The previous installment of this study considered the implications of the phrase “old testament” in 2 Corinthians 3:14, including Jesus’ acknowledgement of a closed catalogue of inspired books that began with Genesis and ended with Second Chronicles (Matthew 23:35). This installment will consider books outside of this catalogue that some have attempted to add to the canon—those books which measure up to the qualifications of being inspired, thus authoritative and to be included as part of God’s word.
While additional books, sometimes known as the Apocrypha, can be found in Roman Catholic, Russian Orthodox and Greek Orthodox Bibles—each of these differ in what additional books they include—these were not considered inspired Scripture by Jesus or the Jews in general. Josephus, a first-century Jewish historian, mentioned what the Jews considered to be from God:
For we have not an innumerable multitude of books among us, disagreeing from and contradicting one another, [as the Greeks have,] but only twenty-two books, which contain the records of all the past times; which are justly believed to be divine; and of them five belong to Moses, which contain his laws and the traditions of the origin of mankind till his death. This interval of time was little short of three thousand years; but as to the time from the death of Moses till the reign of Artaxerxes king of Persia, who reigned after Xerxes, the prophets, who were after Moses, wrote down what was done in their times in thirteen books. The remaining four books contain hymns to God, and precepts for the conduct of human life. It is true, our history hath been written since Artaxerxes very particularly, but hath not been esteemed of the like authority with the former by our forefathers, because there hath not been an exact succession of prophets since that time; and how firmly we have given credit to these books of our own nation is evident by what we do; for during so many ages as have already passed, no one has been so bold as either to add any thing to them, to take any thing from them, or to make any change in them; but it is become natural to all Jews immediately, and from their very birth, to esteem these books to contain Divine doctrines, and to persist in them, and, if occasion be willingly to die for them (Against Apion 1:8).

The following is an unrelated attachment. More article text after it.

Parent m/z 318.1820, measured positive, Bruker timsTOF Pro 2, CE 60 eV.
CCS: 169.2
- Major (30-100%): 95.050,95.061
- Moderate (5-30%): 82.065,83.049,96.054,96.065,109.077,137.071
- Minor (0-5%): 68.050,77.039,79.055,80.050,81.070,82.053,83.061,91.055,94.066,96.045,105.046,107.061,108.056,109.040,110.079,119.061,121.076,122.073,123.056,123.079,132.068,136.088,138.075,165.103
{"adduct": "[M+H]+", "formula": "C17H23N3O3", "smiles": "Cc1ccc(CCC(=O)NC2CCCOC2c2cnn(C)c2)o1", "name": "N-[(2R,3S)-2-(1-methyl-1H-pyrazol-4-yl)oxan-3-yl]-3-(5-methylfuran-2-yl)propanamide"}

While Josephus mentions 22 books, he is referring to the same content of our 39 books of the Old Testament. The Minor Prophets were all one book known as “The Twelve”; First and Second Samuel were one book; so were First and Second Kings, as well as First and Second Chronicles. Ezra and Nehemiah were together as one book. Ruth was combined with Judges and Lamentations with Jeremiah.
The Apocrypha is not inspired of God. Apocryphal books have errors in them unlike inspired Scripture. Some of them also attest to not being divine. First Maccabees was written during an acknowledged time when God was providing no new revelation, “It was a time of great trouble for Israel, worse than anything that had happened to them since the time prophets ceased to appear among them” (9:27). What a contrast to the first-century apostles and prophets who were revealing the New Testament, inspired of God to replace His former testament. While NT writers often quoted from the OT, they never quoted from the Apocrypha to give any indication that those books were from God. As previously mentioned Jesus did not recognize the Apocrypha as part of God’s word and neither did His apostles.
The OT warnings about adding to God’s Word mentioned at the end of the first installment of this study are complimented by a similar admonition at the end of the last book of the New Testament, “For I testify unto every man that heareth the words of the prophecy of this book, If any man shall add unto these things, God shall add unto him the plagues that are written in this book: And if any man shall take away from the words of the book of this prophecy, God shall take away his part out of the book of life, and out of the holy city, and from the things which are written in this book” (Rev. 22:18-19). It is clear that God has given us all the written revelation we need (2 Pet. 1:3), and we should not add to it.